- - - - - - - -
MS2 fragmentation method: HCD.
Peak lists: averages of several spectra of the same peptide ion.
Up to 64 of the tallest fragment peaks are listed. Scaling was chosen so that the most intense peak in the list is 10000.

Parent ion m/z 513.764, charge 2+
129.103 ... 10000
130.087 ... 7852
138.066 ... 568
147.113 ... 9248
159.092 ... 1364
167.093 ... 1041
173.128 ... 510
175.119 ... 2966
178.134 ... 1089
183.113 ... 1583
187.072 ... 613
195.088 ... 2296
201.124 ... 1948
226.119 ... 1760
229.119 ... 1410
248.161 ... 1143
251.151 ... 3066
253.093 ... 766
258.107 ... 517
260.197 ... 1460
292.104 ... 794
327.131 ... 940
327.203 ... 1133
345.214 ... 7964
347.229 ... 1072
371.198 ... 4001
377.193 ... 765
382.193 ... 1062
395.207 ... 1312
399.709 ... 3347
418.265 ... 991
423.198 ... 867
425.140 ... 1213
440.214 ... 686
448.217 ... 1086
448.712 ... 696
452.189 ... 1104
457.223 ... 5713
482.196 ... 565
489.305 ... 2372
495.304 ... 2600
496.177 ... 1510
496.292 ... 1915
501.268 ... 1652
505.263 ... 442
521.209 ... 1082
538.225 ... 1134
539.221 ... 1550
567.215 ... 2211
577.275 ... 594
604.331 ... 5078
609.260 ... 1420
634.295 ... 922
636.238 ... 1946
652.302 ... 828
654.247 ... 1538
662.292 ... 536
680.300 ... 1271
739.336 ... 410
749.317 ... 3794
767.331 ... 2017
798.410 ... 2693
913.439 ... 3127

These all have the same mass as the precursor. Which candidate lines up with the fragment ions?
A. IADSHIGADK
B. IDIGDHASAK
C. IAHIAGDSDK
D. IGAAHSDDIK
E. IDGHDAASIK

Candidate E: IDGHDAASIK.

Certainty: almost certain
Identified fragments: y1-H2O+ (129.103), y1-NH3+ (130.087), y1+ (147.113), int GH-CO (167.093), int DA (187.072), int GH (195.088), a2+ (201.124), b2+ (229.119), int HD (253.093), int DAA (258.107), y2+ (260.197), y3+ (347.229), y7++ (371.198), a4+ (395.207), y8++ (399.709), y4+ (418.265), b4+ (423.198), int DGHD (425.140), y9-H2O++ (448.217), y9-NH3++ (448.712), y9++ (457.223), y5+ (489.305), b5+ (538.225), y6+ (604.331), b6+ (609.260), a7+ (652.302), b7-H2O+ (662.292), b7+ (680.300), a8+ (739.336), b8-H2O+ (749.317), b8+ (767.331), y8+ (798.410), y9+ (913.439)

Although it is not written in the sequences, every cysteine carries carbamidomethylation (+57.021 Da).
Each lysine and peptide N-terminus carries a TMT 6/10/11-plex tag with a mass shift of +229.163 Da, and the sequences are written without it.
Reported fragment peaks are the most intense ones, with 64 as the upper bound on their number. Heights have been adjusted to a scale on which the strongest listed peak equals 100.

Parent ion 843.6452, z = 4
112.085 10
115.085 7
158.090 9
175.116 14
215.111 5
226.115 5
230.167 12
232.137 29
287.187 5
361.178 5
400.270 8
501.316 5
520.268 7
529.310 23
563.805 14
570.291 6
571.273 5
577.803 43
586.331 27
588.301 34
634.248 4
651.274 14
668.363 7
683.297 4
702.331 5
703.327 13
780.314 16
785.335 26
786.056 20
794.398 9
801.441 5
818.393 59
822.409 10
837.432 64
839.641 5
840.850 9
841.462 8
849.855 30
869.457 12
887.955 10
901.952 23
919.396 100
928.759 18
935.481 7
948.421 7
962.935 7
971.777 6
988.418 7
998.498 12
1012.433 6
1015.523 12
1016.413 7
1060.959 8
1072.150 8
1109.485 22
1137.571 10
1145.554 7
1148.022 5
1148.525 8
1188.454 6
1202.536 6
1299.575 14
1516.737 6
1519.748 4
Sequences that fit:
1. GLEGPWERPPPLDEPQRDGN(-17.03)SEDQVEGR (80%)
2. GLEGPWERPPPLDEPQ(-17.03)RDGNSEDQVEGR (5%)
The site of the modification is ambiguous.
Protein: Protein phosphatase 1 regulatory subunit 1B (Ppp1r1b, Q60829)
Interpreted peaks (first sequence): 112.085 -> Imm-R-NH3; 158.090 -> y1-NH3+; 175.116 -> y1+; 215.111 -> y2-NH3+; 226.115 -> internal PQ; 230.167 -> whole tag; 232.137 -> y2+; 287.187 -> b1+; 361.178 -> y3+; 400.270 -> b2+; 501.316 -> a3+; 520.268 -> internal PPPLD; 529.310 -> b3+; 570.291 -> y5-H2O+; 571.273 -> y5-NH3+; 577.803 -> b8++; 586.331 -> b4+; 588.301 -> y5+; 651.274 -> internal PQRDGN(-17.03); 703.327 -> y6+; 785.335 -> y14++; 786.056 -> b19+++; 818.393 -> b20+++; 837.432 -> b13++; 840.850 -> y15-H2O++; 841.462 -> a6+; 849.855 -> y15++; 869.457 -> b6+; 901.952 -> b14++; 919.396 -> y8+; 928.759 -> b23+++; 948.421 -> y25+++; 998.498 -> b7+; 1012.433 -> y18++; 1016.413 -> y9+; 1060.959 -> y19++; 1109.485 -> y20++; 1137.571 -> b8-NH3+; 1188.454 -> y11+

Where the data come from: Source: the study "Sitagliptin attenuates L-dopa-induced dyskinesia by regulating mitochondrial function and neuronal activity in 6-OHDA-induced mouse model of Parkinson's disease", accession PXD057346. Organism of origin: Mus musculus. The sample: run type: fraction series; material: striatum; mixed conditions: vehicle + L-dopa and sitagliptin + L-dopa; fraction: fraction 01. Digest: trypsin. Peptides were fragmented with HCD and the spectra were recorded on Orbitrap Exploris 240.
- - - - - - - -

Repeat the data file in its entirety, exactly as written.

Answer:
MS2 fragmentation method: HCD.
Peak lists: averages of several spectra of the same peptide ion.
Up to 64 of the tallest fragment peaks are listed. Scaling was chosen so that the most intense peak in the list is 10000.

Parent ion m/z 513.764, charge 2+
129.103 ... 10000
130.087 ... 7852
138.066 ... 568
147.113 ... 9248
159.092 ... 1364
167.093 ... 1041
173.128 ... 510
175.119 ... 2966
178.134 ... 1089
183.113 ... 1583
187.072 ... 613
195.088 ... 2296
201.124 ... 1948
226.119 ... 1760
229.119 ... 1410
248.161 ... 1143
251.151 ... 3066
253.093 ... 766
258.107 ... 517
260.197 ... 1460
292.104 ... 794
327.131 ... 940
327.203 ... 1133
345.214 ... 7964
347.229 ... 1072
371.198 ... 4001
377.193 ... 765
382.193 ... 1062
395.207 ... 1312
399.709 ... 3347
418.265 ... 991
423.198 ... 867
425.140 ... 1213
440.214 ... 686
448.217 ... 1086
448.712 ... 696
452.189 ... 1104
457.223 ... 5713
482.196 ... 565
489.305 ... 2372
495.304 ... 2600
496.177 ... 1510
496.292 ... 1915
501.268 ... 1652
505.263 ... 442
521.209 ... 1082
538.225 ... 1134
539.221 ... 1550
567.215 ... 2211
577.275 ... 594
604.331 ... 5078
609.260 ... 1420
634.295 ... 922
636.238 ... 1946
652.302 ... 828
654.247 ... 1538
662.292 ... 536
680.300 ... 1271
739.336 ... 410
749.317 ... 3794
767.331 ... 2017
798.410 ... 2693
913.439 ... 3127

These all have the same mass as the precursor. Which candidate lines up with the fragment ions?
A. IADSHIGADK
B. IDIGDHASAK
C. IAHIAGDSDK
D. IGAAHSDDIK
E. IDGHDAASIK

Candidate E: IDGHDAASIK.

Certainty: almost certain
Identified fragments: y1-H2O+ (129.103), y1-NH3+ (130.087), y1+ (147.113), int GH-CO (167.093), int DA (187.072), int GH (195.088), a2+ (201.124), b2+ (229.119), int HD (253.093), int DAA (258.107), y2+ (260.197), y3+ (347.229), y7++ (371.198), a4+ (395.207), y8++ (399.709), y4+ (418.265), b4+ (423.198), int DGHD (425.140), y9-H2O++ (448.217), y9-NH3++ (448.712), y9++ (457.223), y5+ (489.305), b5+ (538.225), y6+ (604.331), b6+ (609.260), a7+ (652.302), b7-H2O+ (662.292), b7+ (680.300), a8+ (739.336), b8-H2O+ (749.317), b8+ (767.331), y8+ (798.410), y9+ (913.439)

Although it is not written in the sequences, every cysteine carries carbamidomethylation (+57.021 Da).
Each lysine and peptide N-terminus carries a TMT 6/10/11-plex tag with a mass shift of +229.163 Da, and the sequences are written without it.
Reported fragment peaks are the most intense ones, with 64 as the upper bound on their number. Heights have been adjusted to a scale on which the strongest listed peak equals 100.

Parent ion 843.6452, z = 4
112.085 10
115.085 7
158.090 9
175.116 14
215.111 5
226.115 5
230.167 12
232.137 29
287.187 5
361.178 5
400.270 8
501.316 5
520.268 7
529.310 23
563.805 14
570.291 6
571.273 5
577.803 43
586.331 27
588.301 34
634.248 4
651.274 14
668.363 7
683.297 4
702.331 5
703.327 13
780.314 16
785.335 26
786.056 20
794.398 9
801.441 5
818.393 59
822.409 10
837.432 64
839.641 5
840.850 9
841.462 8
849.855 30
869.457 12
887.955 10
901.952 23
919.396 100
928.759 18
935.481 7
948.421 7
962.935 7
971.777 6
988.418 7
998.498 12
1012.433 6
1015.523 12
1016.413 7
1060.959 8
1072.150 8
1109.485 22
1137.571 10
1145.554 7
1148.022 5
1148.525 8
1188.454 6
1202.536 6
1299.575 14
1516.737 6
1519.748 4
Sequences that fit:
1. GLEGPWERPPPLDEPQRDGN(-17.03)SEDQVEGR (80%)
2. GLEGPWERPPPLDEPQ(-17.03)RDGNSEDQVEGR (5%)
The site of the modification is ambiguous.
Protein: Protein phosphatase 1 regulatory subunit 1B (Ppp1r1b, Q60829)
Interpreted peaks (first sequence): 112.085 -> Imm-R-NH3; 158.090 -> y1-NH3+; 175.116 -> y1+; 215.111 -> y2-NH3+; 226.115 -> internal PQ; 230.167 -> whole tag; 232.137 -> y2+; 287.187 -> b1+; 361.178 -> y3+; 400.270 -> b2+; 501.316 -> a3+; 520.268 -> internal PPPLD; 529.310 -> b3+; 570.291 -> y5-H2O+; 571.273 -> y5-NH3+; 577.803 -> b8++; 586.331 -> b4+; 588.301 -> y5+; 651.274 -> internal PQRDGN(-17.03); 703.327 -> y6+; 785.335 -> y14++; 786.056 -> b19+++; 818.393 -> b20+++; 837.432 -> b13++; 840.850 -> y15-H2O++; 841.462 -> a6+; 849.855 -> y15++; 869.457 -> b6+; 901.952 -> b14++; 919.396 -> y8+; 928.759 -> b23+++; 948.421 -> y25+++; 998.498 -> b7+; 1012.433 -> y18++; 1016.413 -> y9+; 1060.959 -> y19++; 1109.485 -> y20++; 1137.571 -> b8-NH3+; 1188.454 -> y11+

Where the data come from: Source: the study "Sitagliptin attenuates L-dopa-induced dyskinesia by regulating mitochondrial function and neuronal activity in 6-OHDA-induced mouse model of Parkinson's disease", accession PXD057346. Organism of origin: Mus musculus. The sample: run type: fraction series; material: striatum; mixed conditions: vehicle + L-dopa and sitagliptin + L-dopa; fraction: fraction 01. Digest: trypsin. Peptides were fragmented with HCD and the spectra were recorded on Orbitrap Exploris 240.